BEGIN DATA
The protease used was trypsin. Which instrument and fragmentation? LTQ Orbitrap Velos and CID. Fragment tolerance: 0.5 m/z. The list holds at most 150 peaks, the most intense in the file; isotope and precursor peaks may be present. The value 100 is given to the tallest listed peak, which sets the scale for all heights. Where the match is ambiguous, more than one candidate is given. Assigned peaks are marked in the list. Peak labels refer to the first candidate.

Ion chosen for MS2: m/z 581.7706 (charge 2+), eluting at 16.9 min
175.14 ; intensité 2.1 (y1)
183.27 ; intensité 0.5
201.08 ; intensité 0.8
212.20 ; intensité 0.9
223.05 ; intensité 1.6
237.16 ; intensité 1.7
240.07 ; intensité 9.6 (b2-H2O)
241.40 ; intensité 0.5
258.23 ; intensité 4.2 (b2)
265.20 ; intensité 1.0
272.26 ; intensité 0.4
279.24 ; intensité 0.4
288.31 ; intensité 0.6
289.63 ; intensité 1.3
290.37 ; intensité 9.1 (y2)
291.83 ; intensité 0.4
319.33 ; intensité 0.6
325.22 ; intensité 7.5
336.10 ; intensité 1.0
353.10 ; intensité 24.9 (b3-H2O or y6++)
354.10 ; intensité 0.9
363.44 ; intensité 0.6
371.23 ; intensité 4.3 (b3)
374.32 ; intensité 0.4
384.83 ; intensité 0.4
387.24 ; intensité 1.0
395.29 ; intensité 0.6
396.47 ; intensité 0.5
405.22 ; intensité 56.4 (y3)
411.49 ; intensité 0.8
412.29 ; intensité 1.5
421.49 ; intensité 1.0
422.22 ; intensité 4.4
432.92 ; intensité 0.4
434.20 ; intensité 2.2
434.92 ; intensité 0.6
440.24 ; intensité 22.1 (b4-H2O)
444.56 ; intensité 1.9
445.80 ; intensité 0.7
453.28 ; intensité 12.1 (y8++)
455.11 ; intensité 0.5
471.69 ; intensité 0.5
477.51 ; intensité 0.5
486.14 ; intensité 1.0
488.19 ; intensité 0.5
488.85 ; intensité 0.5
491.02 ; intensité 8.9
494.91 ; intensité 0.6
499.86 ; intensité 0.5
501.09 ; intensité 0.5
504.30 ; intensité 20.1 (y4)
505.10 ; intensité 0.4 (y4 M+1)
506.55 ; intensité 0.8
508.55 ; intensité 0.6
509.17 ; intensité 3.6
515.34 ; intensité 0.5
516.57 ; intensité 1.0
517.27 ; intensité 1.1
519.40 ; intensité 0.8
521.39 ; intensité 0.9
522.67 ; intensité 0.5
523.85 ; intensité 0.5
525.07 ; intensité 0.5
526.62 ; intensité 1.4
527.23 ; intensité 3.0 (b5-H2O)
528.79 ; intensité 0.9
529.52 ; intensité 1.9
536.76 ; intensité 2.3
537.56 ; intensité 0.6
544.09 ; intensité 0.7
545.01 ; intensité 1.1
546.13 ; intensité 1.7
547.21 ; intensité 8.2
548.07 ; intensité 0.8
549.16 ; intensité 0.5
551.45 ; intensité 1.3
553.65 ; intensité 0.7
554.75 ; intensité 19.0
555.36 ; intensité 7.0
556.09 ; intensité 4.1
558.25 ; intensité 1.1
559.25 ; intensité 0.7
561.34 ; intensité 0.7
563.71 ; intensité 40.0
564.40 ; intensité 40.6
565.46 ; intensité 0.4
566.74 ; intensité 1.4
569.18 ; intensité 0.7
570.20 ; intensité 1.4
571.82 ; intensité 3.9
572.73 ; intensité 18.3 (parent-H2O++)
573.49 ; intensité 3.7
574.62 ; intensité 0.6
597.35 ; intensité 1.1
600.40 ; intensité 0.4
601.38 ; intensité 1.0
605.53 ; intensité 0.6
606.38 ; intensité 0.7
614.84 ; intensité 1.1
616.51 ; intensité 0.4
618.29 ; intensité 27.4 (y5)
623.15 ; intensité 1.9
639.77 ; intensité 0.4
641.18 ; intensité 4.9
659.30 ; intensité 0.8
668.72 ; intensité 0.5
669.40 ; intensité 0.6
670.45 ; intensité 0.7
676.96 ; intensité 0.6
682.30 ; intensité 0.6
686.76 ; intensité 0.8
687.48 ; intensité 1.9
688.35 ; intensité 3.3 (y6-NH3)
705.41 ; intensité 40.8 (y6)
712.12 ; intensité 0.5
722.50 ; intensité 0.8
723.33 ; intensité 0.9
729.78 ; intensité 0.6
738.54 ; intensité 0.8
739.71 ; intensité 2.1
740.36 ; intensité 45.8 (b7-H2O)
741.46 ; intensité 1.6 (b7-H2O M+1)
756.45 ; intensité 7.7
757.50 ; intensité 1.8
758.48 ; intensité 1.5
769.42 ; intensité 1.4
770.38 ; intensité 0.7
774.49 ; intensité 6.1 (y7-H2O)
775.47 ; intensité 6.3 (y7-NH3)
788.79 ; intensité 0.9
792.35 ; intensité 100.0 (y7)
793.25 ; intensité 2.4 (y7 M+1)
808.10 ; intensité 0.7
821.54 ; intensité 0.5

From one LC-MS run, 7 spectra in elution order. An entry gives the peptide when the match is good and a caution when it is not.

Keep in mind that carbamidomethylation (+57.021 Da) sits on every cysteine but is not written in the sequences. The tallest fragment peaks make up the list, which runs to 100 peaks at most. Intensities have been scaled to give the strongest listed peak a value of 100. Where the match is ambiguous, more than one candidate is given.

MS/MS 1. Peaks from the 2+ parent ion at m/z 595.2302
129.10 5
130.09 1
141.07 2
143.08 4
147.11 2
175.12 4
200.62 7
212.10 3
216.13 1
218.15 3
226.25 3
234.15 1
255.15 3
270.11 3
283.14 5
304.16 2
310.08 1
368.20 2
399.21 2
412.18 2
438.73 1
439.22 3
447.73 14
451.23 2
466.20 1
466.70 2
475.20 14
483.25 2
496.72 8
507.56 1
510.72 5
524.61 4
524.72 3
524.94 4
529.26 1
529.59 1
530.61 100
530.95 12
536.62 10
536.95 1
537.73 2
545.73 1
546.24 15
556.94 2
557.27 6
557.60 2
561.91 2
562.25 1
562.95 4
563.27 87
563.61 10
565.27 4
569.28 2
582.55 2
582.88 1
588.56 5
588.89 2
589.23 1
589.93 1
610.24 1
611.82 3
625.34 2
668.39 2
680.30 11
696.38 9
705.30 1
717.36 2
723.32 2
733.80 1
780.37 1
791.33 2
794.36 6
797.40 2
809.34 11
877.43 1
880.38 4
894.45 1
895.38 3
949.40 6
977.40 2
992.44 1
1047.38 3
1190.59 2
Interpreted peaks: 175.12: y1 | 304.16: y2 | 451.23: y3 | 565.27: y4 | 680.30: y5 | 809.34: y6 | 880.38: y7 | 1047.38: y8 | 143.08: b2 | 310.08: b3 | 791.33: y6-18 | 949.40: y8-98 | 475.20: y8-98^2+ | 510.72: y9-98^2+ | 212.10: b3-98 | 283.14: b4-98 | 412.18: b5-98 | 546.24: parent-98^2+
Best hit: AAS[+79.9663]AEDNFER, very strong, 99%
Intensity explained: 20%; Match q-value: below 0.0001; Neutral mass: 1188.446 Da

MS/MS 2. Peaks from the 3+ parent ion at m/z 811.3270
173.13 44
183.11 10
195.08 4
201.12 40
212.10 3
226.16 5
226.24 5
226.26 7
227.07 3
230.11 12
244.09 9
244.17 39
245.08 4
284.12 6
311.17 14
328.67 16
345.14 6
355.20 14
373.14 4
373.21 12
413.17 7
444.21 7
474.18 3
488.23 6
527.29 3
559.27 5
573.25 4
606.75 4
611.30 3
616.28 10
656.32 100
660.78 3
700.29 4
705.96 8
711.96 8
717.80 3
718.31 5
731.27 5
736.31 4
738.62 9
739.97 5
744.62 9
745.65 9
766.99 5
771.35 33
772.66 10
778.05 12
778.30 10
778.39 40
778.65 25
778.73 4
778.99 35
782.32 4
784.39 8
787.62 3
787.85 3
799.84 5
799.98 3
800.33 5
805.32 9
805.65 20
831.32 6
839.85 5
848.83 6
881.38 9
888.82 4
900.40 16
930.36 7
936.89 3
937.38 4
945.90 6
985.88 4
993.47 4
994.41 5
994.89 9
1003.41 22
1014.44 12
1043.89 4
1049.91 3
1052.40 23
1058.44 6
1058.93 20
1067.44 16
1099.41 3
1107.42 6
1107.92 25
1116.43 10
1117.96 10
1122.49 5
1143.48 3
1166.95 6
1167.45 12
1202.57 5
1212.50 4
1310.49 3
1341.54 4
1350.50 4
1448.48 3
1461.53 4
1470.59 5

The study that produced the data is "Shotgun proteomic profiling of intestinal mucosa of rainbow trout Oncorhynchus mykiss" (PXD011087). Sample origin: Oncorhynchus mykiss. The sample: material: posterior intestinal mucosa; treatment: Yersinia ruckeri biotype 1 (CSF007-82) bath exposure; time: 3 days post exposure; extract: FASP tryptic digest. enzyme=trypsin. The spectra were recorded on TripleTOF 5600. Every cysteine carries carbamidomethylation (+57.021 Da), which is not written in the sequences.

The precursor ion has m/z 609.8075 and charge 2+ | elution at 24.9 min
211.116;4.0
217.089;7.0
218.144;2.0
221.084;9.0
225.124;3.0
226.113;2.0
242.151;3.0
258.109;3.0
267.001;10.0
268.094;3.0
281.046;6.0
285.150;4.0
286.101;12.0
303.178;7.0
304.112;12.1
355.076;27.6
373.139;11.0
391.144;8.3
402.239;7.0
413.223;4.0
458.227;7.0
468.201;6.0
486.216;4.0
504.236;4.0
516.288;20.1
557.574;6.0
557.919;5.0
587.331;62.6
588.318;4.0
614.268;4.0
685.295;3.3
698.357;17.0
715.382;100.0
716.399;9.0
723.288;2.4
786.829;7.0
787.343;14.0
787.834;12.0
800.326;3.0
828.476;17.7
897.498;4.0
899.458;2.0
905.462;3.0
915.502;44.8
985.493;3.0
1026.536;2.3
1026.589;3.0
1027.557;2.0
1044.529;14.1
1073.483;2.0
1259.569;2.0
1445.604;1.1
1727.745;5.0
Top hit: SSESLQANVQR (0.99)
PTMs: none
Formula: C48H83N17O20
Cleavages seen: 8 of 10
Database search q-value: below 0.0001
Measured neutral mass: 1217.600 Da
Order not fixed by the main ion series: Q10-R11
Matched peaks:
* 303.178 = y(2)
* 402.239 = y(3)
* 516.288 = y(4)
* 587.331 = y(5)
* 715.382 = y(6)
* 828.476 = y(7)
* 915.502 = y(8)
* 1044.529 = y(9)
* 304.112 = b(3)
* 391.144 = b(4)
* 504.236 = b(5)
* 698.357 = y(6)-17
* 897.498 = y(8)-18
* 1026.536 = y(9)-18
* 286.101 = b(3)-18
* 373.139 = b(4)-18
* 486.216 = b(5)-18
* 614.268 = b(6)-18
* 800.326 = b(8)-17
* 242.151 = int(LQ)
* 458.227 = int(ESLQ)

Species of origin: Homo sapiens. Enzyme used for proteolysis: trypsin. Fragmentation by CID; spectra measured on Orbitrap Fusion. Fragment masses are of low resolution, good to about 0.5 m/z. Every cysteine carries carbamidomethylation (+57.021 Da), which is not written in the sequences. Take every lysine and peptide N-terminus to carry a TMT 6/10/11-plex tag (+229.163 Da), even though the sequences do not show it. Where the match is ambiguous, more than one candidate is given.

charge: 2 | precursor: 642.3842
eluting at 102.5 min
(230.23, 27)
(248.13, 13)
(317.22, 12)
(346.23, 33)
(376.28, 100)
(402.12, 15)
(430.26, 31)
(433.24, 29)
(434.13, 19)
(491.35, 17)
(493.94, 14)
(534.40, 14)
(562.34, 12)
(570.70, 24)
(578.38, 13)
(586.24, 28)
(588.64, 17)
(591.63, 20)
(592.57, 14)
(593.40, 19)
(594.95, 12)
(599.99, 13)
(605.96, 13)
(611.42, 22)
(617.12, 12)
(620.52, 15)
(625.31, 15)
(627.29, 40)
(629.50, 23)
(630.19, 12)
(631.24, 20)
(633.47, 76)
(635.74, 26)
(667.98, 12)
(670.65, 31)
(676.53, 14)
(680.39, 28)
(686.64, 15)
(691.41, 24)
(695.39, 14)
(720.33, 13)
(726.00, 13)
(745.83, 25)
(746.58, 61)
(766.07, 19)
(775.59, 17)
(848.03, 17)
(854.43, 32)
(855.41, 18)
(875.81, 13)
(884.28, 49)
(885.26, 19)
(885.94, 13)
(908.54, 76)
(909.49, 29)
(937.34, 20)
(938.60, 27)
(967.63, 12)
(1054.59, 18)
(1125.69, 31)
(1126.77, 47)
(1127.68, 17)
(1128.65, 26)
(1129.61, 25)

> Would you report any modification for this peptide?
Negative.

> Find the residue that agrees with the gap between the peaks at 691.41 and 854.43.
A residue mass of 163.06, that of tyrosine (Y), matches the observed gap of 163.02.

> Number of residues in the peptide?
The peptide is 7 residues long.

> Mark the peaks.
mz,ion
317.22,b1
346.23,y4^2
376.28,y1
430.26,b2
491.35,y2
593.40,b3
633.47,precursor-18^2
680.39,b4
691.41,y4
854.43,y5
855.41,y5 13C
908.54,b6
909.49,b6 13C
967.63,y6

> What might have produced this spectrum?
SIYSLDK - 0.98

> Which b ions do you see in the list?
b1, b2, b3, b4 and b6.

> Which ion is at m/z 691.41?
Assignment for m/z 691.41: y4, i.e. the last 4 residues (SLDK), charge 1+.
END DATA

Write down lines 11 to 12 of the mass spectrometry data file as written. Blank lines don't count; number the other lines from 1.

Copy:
258.23 ; intensité 4.2 (b2)
265.20 ; intensité 1.0